Now since you are all paying such close attention you are connecting the dots. Jesus just quoted what you heard in the Old Testament reading from Hosea. Jesus was reminding these people who knew their Old Testament what the Father was like. Merciful. He’s the one who, when Adam and Eve spit in His face after all He had done for them, did not wipe them away but promised a Savior. He’s the one who when Cain killed his brother Abel instead of immediately taking his life gave Cain lasting consequences to call him to repentance. He’s the one who put up the with the grumbling and complaining Israelites over and over again. Why? Mercy! While many people get impressed when God shows His power in destroying and punishing that is not what God wants. He only does so when people force Him to. What He wants is every sinner to repent. Every sinner forgiven. Every sinner with Him in heaven. That’s the Father.

          And like Father, like Son. That’s the answer to the Pharisees’ question “Why.” Why did Jesus eat with tax collectors and sinners? He’s like the Father. He desires everyone to recognize their sin, despair of ever having God’s love and forgiveness and then He delights in giving what you don’t deserve. Forgiveness. Mercy. Jesus mission was not to stop all prostitution and stealing by tax collectors. He was the Father’s mercy in action. Just think, as Jesus looked around that table He knew all their sins and He knew He would be punished for every bit of greed, lust stealing and adultery. He would do that because His Father was merciful. And so was He even though it meant He would suffer. And He was willing to do that because He knew He would win some souls for God. We don’t know because we haven’t been told but likely not everyone around that table repented. Some may just have been curious. Some may have liked their sinning and had no intention of stopping and saw no need for Jesus as their Savior. But some would be like Matthew who left everything, left his old life behind and in faith followed Jesus.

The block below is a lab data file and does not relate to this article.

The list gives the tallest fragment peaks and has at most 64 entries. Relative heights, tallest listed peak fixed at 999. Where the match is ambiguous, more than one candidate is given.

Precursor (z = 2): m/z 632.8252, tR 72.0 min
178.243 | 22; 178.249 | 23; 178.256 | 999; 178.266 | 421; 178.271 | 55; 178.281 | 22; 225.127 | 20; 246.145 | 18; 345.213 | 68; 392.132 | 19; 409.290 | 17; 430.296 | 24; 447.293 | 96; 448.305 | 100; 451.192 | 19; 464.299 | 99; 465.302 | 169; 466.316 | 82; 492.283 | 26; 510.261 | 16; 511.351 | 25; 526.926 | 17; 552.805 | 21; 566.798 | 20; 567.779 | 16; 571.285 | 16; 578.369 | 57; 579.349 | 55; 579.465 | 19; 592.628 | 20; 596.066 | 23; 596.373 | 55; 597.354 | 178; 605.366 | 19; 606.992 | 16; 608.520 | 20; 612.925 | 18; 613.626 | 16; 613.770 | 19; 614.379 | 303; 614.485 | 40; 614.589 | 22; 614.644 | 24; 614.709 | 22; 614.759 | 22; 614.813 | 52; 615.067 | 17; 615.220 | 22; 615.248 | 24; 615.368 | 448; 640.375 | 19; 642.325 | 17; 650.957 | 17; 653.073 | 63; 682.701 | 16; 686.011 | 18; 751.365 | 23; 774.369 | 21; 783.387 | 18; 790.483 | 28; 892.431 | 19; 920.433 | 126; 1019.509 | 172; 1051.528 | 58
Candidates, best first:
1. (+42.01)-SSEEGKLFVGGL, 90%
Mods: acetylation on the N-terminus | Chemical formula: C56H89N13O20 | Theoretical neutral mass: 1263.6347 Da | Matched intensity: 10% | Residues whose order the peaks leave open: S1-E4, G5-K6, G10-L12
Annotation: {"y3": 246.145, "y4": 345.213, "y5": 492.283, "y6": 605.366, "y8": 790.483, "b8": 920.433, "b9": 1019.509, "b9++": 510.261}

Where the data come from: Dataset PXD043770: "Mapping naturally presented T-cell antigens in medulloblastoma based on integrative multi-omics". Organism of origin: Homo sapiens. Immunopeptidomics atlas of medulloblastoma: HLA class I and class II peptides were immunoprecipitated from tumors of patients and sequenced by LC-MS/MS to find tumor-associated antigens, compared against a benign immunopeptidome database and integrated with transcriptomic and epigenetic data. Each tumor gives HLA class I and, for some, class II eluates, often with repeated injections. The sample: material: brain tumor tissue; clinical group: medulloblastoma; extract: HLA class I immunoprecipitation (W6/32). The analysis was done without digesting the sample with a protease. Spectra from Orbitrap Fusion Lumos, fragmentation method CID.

And in faith acted like Jesus, showing mercy, wanting all souls to be saved. Like Father, like Son, like Matthew, like the Apostle Paul. You can tell, can’t you, why the reading from 1 Timothy was put with the other readings today? It shows us how someone we think of as one of the greatest Christians ever got that way. He realized how badly he needed mercy. And having received mercy he wanted others to get the same. Do you?

          This part of God’s word demands a response for us. When Jesus said “I have not come to call the righteous but sinners” you have to self identify. Do I think Jesus is for me? Then I have to admit I am not righteous. I am a sinner. I’m not sure how the Pharisees responded but I’m guessing they identified themselves as the righteous, at least in their eyes. They didn’t need Jesus and if they stayed that way they didn’t get Him. They died and faced Jesus’ Father as rejecters of Jesus forcing Him to send them to Hell. If I, like they, am better at seeing other people’s sins than my own, if I am more bothered by other people’s sins than my own, then Jesus didn’t need to come for me. But if I, like Matthew and Paul, realize my wretchedness and am overwhelmed that Jesus would actually want a person like me then it will be like Father, like Son, like you and me.

          Those who have received mercy want others to get it too. Listen, let’s be honest. We all have skeletons in our closets. We all have things we are ashamed of. Jesus paid for them all. In full. He wants you. He wants me. Now let’s want that for others. Do you have a family members, an acquaintance, someone who’s hurt you that you don’t want in heaven? Repent. God desires mercy. And you know, it’s not just fathers that can give God the Father a bad name. Every Christian can do that for Jesus. Our country is polarized on many issues. It gets easy to see people as enemies rather than the Devil. He is the enemy. Hell is for him. People we want saved. All people. Does the way we talk about all people show we want them saved? Are we careful with what and how we post things on social media which can be so easily misunderstood and taken out of context? Do our words and actions say “Why would Jesus want someone like you?” or “Why does Jesus want someone like me?” He desires mercy. Like Father. Like Son. Now like you. Amen.

Monday, June 1, 2020

May 30-June 1, 2020 Pastor Timothy J. Spaude Text: Joel 2:28-29 “We’ve got Spirit, yes we do!”


PENTECOST

May 30-June 1, 2020

Pastor Timothy J. Spaude

Text: Joel 2:28-29